The daughter of Korean Air Chairman Cho Yang Ho, who was suffering from what media has dubbed “nut rage,” ordered a plane back to the gate so she could remove a crew member who gave an incorrect answer to a question on how to serve macadamia nuts, the airline said.
Heather Cho, 40, a vice president of the airline, ordered the head of the service crew on Flight 86 from New York to Seoul to deplane after an attendant earlier had served Cho macadamia nuts without asking, the carrier said. Cho then summoned the purser to ask a question about the airline’s policy on serving nuts. Cho ordered the man to leave the plane when he couldn’t answer. Under the carrier’s rules, passengers must be asked first before serving.
The purser didn’t know the company’s procedures and “kept on making up lies and excuses,” Korean Air said in a separate statement late yesterday.
The aircraft had already left the gate at John F. Kennedy International Airport for takeoff on Dec. 5. It took no more than two minutes to return to the gate to deplane the crew member, according to the airline. The flight was 11 minutes late when it arrived in Seoul on Dec. 6.
Korean Air in its statement late yesterday apologized to passengers for the inconvenience the incident caused. It noted the plane was less than 10 meters from the gate at JFK when the decision to return was made.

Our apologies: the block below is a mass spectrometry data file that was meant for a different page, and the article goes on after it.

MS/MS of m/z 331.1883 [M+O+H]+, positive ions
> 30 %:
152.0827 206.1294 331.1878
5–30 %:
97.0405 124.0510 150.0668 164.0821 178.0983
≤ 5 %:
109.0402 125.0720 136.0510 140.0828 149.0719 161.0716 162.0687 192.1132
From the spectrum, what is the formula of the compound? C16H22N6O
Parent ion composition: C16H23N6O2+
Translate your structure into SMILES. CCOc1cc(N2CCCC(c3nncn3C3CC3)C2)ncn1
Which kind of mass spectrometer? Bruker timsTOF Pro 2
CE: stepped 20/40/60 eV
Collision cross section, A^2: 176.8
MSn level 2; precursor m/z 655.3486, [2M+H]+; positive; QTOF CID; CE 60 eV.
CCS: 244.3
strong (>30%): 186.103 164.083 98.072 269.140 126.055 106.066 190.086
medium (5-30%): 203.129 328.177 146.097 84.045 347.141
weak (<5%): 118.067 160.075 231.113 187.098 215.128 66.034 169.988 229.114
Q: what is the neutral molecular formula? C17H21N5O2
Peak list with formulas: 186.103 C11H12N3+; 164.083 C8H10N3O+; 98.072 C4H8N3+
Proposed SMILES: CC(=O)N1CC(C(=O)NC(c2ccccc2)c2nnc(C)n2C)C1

The Airbus A380 had about 250 passengers and 20 cabin crew.
South Korea’s Transport Ministry said yesterday it was investigating reports by Yonhap News and YTN about a Korean Air vice president ordering a crew member to deplane, according to an e-mailed statement that didn’t mention either Cho or the specific incident. Action will be taken against the carrier if it flouted any regulations, the ministry said.
“We’ll see whether her behaviour was against the law. It is an unprecedented case, so we need to see the related regulations,” a ministry official told The Korea Times. “Even though she is senior vice president at the company, she was a passenger at that time, so she had to behave and be treated as a passenger. She could have taken other measures after coming back to Korea, such as strengthening service training.”
Given Cho’s position, it was “reasonable” for her “to raise a problem in service,” Korean Air said late yesterday.
Cho, who went to Cornell University, joined South Korea’s largest carrier in 1999, according to a biography posted on the website of Singapore’s Nanyang Business School. Cho is a member of the school’s advisory board. Cho manages Korean Air’s catering and in-flight sales business, cabin service and hotel business divisions, it said.
Cho’s father is also chairman of the Hanjin Group of companies that includes Korean Air, Hanjin Shipping Co. and Hanjin Transportation Co. He’s also the president of the 2018 Pyeongchang Winter Olympics organizing committee.